I had no choice but to grab this ridiculous thing. The record is actually a split with Global Holocaust on a mid-nineties Canadian grind label. The Urban Trash side is pretty good. It's more grindcore than thrash as opposed to the GH side which is thrashier than it is grindy. The apocalypse-themed sample placed between GH's "Mother Earth" and "Dying Nature" is also quite entertaining.

Sunday, October 4, 2009

Wavves - Wavvves

I am torn between really liking this record and really hating it. Here are my reasons:


1) Nostalgic 80's skateboarding imagery on front cover and very cool and very skilled pen and ink graphic on back cover.
2) The fact that a San Diego kid in his early 20's is pumping this out is quite impressive.
3) The song structures are very simple and catchy.
4) The entire package he calls "Wavves" is drenched in talent.


1) The insert and label artwork is a super trendy/hip "look I can't draw but that's the point" played out, sick of it, style.
2) I love low-fi bedroom recordings as much as the next music creep, but some things get too low-fi, too abrasive. I wish I could hear these songs a little more polished up (with a hint of that hip "anti-popular, sounds like I dug this forty year old record out of the trash and attempted to play it despite the scratches and filth that have accumulated on it over the past four decades" thing).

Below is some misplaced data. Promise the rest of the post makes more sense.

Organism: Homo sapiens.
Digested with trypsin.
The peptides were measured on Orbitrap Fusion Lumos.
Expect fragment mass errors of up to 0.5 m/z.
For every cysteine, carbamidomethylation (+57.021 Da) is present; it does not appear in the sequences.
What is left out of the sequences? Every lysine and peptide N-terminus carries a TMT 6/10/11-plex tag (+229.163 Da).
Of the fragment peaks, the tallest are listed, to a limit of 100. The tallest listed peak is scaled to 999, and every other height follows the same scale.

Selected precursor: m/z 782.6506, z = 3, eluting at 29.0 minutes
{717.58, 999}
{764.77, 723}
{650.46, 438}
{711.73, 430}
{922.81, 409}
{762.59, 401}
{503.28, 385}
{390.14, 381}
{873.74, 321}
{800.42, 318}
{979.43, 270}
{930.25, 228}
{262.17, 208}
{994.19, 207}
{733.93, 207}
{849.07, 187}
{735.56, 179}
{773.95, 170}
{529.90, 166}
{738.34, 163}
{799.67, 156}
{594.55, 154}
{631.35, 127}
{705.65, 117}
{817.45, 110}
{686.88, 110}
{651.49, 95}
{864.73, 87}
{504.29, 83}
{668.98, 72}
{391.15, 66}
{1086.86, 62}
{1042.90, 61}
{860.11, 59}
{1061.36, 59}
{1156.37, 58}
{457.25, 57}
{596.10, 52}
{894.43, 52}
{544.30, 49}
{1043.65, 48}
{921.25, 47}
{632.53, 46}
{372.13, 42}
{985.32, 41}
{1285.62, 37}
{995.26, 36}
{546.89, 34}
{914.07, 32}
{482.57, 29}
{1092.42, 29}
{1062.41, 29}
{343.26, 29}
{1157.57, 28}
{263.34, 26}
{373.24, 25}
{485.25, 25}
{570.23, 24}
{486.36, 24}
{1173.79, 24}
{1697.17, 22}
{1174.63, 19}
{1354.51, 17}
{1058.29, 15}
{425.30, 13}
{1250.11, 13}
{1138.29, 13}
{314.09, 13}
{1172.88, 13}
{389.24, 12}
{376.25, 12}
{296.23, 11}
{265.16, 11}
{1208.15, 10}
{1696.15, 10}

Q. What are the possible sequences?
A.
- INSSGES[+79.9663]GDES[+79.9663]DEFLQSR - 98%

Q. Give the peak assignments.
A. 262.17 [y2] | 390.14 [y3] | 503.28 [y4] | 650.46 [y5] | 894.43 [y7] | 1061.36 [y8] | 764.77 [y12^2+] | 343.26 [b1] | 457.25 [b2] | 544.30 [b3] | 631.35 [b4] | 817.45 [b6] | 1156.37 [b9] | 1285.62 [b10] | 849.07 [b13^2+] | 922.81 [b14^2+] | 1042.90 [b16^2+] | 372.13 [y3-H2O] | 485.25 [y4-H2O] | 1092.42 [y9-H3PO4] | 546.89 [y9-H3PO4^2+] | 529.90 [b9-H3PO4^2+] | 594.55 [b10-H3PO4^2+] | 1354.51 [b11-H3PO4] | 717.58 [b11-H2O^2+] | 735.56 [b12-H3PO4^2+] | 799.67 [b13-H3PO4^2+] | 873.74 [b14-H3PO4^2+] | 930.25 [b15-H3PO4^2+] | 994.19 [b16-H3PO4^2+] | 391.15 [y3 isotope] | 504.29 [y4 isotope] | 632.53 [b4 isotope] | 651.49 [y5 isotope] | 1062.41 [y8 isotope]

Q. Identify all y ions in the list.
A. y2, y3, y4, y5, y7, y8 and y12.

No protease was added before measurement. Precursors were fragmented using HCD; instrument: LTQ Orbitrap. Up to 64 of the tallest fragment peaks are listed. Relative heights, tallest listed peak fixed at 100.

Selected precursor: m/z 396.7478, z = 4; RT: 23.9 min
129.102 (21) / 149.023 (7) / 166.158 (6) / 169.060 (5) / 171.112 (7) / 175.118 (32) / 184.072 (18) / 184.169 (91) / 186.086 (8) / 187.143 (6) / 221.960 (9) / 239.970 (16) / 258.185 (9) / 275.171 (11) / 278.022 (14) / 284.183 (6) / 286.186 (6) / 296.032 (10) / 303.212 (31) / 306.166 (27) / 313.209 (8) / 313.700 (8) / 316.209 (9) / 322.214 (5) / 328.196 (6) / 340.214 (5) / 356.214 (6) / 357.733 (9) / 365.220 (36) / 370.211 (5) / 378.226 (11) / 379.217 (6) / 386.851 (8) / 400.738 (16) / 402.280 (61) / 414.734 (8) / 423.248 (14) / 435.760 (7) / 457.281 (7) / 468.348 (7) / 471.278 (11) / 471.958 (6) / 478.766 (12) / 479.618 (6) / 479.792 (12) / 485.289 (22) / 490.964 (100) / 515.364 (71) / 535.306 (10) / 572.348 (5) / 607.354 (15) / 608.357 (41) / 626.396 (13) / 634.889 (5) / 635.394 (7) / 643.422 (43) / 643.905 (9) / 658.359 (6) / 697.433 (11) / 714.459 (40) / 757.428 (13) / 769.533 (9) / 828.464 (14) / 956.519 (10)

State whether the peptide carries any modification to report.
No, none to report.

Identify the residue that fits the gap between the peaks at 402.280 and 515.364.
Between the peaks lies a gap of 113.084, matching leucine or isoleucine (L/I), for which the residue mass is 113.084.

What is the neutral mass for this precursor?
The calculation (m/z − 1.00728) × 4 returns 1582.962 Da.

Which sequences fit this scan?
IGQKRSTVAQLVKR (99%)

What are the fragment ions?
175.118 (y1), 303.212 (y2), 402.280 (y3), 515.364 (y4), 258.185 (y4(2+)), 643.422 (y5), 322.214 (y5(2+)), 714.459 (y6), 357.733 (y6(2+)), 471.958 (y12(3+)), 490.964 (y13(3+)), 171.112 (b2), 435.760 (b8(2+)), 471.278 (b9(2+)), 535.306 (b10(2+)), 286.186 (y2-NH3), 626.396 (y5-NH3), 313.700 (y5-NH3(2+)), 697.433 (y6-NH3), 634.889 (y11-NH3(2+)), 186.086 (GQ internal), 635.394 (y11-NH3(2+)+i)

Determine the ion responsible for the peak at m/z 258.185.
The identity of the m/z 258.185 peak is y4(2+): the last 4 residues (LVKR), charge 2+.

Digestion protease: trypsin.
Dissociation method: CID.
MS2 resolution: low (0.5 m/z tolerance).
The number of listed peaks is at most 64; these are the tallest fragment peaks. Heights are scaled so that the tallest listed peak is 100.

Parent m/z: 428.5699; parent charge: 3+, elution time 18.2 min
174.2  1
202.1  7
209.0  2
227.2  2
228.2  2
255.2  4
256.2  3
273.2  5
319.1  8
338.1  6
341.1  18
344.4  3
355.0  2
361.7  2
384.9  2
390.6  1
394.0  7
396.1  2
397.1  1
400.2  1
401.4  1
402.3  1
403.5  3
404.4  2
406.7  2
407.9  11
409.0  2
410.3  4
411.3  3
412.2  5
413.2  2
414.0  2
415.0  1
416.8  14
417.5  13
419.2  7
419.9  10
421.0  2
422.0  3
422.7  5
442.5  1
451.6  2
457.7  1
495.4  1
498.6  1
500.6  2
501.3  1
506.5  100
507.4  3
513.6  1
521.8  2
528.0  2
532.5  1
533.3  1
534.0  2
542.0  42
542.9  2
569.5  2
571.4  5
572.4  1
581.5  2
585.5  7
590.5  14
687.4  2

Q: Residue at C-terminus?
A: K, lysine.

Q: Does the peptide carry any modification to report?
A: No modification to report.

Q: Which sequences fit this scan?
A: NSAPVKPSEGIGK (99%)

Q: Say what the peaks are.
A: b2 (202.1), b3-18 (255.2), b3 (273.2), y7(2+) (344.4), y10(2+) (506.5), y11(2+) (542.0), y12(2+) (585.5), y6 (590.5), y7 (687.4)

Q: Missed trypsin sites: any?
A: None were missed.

3) I wish there was more of the distorted intro sequencer work and more clarity to the record overall.

Check it
So Bored MP3

Friday, October 2, 2009

Liquid Liquid - Cavern [1983]

The only music video commissioned by 99 Records, "Cavern" was originally released on their 1983 Optimo 12". It was covered the same year by Melle Mel and deceitfully credited as a Grandmaster & Melle Mel production and released on Sugarhill Records. Grandmaster Flash had actually already left the Gang by the time this was recorded, and had nothing to do with the production of the record whatsoever. Liquid Liquid's original version chanted "slip in and out of phenomenon" and the lifted vocal melody was rewritten as the more widely recognizable lyric: "something like a phenomenon". The song was originally set to be written about the cocaine-addicted lifestyles that many led at the time, but was changed by Sugar Hill Records to promote an anti-drug message. "White Lines (Don't Do It)" by Grandmaster & Melle Mel even included lyrics that told of the story of stainless steel car company DMC's CEO John DeLorean's bust involving the smuggling of large quantities of cocaine through the gas tanks of his cars. The lyric hinted at the group's discontent with DeLorean's release on bail after being busted with a couple dozen kilos of coke. Here is Liquid Liquid's original.

1977 NYC

This happened. Wish I could have made it out.